Next week I will be speaking to all the students at SGHS. Each class comes for chapel once a week and I've been asked to do the reflection. This year we, like the universal Church, are focusing on the writings of Saint Paul. The passage for my reflection is Romans 8:22-28.
“We know that all creation is groaning in labor pains even until now; and not only that, but we ourselves, who have the first fruits of the Spirit, we also groan within ourselves as we wait for adoption, the redemption of our bodies. For in hope we were saved. Now hope that sees for itself is not hope. For who hopes for what one sees? But if we hope for what we do not see, we wait with endurance. In the same way, the Spirit too comes to the aid of our weakness; for we do not know how to pray as we ought, but the Spirit itself intercedes with inexpressible groanings. And the one who searches hearts knows what is the intention of the Spirit, because it intercedes for the holy ones according to God's will. \We know that all things work for good for those who love God, 6 who are called according to his purpose. “
Hope. I chose the reading and the theme and now, today, I am wondering what I could possibly say to these young women about such an intangible virtue. I can talk for an hour about most things theological, if invited. For some reason, I can’t get my head around this one. Faith and love seem so much easier to talk about. The gospels are full of faith-based miracles and Paul’s hymn in 1 Corinthians spells out love quite clearly. But hope…hmm. Some things in our faith are so hard to explain. I feel the limitation of words, and of my own understanding. Maybe, like Saint Paul, I should just write a “hymn” with what I know of hope in my own life. Maybe, something of my journey might touch their adolescent hearts.
Hope… is walking on frost-covered earth and seeing the tiny bud of a crocus peeking up through the snow.
Hope… is a woman with child caressing the baby yet unborn.
Hope...is a ten-year-old girl praying for GOD to cure her mother's cancer.
Hope… is going to Mass every Sunday even though the mystery of the Eucharist often feels too much for the mind to hold.
Hope… is saying the words, “I love you” first.
Hope… is getting out of bed and going to work when you feel empty of blessings to give.
Hope… is praying when you have no words left in you and all you can do is just be with GOD.
Hope… is the thing that gets you from a loved-one’s grave back into the limousine.
Hope… is the fuel that gets a dying body to move into one more day because that day is pure gift.
Hope… is the hand of a real friend on yours when words are useless.
Hope… is the memory of love kept alive in the heart – a memory that makes loving again possible.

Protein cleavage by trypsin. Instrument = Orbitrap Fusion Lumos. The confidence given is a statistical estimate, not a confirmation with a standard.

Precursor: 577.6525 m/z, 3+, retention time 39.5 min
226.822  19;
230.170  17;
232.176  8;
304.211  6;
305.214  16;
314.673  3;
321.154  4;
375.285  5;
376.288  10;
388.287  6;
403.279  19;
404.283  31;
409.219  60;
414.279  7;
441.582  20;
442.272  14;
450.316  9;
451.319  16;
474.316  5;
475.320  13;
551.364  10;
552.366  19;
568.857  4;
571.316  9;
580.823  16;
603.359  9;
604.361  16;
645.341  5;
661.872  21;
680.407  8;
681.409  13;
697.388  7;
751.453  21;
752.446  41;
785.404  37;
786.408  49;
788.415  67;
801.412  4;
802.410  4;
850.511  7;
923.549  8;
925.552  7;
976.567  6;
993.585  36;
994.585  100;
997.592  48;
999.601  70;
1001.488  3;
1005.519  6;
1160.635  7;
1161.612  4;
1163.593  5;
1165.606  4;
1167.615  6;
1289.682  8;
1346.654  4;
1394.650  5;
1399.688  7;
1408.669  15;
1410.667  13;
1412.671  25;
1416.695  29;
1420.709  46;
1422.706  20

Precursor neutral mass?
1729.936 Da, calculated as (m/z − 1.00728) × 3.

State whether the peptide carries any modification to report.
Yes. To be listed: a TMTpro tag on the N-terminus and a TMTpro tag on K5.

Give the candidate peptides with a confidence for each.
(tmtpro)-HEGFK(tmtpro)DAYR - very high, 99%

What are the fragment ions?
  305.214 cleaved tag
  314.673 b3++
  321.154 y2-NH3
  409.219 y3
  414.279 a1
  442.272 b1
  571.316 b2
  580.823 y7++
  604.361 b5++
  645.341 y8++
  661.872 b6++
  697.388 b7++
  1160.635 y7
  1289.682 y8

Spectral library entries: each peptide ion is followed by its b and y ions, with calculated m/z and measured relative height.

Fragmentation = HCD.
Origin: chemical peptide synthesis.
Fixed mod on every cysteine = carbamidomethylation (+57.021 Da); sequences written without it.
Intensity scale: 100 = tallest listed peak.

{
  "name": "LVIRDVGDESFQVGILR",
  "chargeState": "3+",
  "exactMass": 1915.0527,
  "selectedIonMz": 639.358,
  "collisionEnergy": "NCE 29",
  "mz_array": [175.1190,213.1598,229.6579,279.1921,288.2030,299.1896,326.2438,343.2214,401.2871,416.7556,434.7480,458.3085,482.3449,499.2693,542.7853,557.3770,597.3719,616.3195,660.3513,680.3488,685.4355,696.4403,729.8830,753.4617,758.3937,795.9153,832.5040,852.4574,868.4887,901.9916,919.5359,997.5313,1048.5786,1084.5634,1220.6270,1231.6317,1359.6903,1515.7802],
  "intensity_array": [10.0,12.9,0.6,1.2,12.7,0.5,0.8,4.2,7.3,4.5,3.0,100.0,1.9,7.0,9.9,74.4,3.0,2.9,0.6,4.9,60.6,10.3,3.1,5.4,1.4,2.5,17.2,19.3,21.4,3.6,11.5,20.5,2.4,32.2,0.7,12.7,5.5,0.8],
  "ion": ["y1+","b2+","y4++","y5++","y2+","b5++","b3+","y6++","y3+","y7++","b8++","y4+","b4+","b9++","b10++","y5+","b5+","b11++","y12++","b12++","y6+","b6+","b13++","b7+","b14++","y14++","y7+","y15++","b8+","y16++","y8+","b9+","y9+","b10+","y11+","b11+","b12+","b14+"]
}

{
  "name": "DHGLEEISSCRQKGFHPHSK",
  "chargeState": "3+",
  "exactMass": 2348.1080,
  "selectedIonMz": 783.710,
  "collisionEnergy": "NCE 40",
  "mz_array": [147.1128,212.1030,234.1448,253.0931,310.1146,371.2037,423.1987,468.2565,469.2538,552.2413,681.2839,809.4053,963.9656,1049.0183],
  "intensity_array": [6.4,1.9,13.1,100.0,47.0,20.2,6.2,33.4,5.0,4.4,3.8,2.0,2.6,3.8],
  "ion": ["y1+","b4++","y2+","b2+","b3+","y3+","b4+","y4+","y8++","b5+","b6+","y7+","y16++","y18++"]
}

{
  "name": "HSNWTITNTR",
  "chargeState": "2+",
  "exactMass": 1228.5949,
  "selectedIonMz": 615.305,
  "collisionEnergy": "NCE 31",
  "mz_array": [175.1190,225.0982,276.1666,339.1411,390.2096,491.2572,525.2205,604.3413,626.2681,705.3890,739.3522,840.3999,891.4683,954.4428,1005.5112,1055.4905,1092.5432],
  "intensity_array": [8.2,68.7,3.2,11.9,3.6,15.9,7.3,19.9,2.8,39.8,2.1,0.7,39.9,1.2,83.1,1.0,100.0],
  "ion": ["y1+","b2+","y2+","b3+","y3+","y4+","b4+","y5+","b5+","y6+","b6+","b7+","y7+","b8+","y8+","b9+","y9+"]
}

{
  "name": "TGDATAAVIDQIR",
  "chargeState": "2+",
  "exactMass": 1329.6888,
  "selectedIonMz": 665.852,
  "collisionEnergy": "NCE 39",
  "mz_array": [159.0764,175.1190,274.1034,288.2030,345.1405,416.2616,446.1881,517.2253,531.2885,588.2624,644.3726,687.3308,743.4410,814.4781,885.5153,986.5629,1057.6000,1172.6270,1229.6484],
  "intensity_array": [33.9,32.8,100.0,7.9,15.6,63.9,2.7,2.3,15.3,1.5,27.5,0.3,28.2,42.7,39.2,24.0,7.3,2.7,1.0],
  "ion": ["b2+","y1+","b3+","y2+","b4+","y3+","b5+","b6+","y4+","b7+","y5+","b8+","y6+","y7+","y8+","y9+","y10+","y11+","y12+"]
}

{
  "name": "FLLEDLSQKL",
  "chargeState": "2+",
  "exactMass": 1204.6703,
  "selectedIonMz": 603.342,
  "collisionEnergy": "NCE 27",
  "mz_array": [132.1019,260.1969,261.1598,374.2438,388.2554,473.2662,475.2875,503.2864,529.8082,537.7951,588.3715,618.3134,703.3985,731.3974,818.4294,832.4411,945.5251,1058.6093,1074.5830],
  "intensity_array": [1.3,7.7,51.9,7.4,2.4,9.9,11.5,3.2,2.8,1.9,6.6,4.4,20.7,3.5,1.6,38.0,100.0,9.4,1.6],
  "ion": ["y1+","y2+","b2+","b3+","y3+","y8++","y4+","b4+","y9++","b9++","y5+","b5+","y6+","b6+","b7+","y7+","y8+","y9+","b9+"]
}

Hope… is a GOD who loved us enough to become one of us – absorbing all the joy and pain of being human.
Hope… is knowing the GOD for whom nothing is impossible.
Hope...is an empty tomb.
Blessings and love to you all,
- Sister Vicki
Monday, February 2, 2009
Today the Church celebrates the meeting of the Holy Family with Anna and Simeon. Jewish law mandated that a woman return to the temple 40 days after giving birth to be ritually cleansed. In keeping with that tradition, Mary and Joseph brought JESUS to the temple so that they could make an offering t0 GOD. The two elders who see the Christ child represent the waiting and watching of Israel for the coming of the messiah. When they behold Him, they are filled with joy because the promise has been fulfilled. Simeon, who was given the grace to see this day, prays: "Lord, let your servant now die in peace for you kept your promise. With my own eyes I have seen the salvation you prepared for all people. A light of revelation for the Gentiles and glory for your people, Israel."
Not until the 11th century did the practice of blesing candles begin. "Candlemas" has become an honored ritual in churches and monasteries all over the world. (Our liturgy at the monastery is exceptionally beautiful. I miss being home on days like this - more than usual.)
February 2nd is also set aside as a day to celebrate consecrated life. The Church, here in Richmond, planned a retreat day for all the sisters, brothers and religious priests serving in the diocese. The three of us joined about forty others at St. Joseph's Home, the mother house of the Little Sisters of the Poor. The hospitality was over-the-top, and from a Benedictine, that is high praise. The sisters were so happy to welcome us to their home. The day began with a Eucharist of Thanksgiving in which we all renewed our vows. (I monkeyed with the words a bit to reflect our monastic profession of stability, obedience and fidelity to the monastic way of life. Had to be done.) Our presider was Rev. Msgr. Thomas Shreve, PA. Then, after lunch, Adoration and Reconciliation. Two conferences followed. Fr. James Kauffmann, Adjunct Professor of Religious Studies at VCU, spoke on St. Paul's hymn to love. Rev. Msgr. Mark Lane, Vicar for Clergy & Religious, gave a wonderful conference on the life, conversion and ministry of Paul. All in all, a grace-filled day. (Special thanks to Liz Primich and Ann Niermeyer - the women who organized the event.)
I guess I'd be remiss if I failed to mention the other event on February 2nd. Did he see his shadow?
Blessings and love to you all...
- Sister Vicki
Posted by Sister Vicki Ix, OSB at 10:49 AM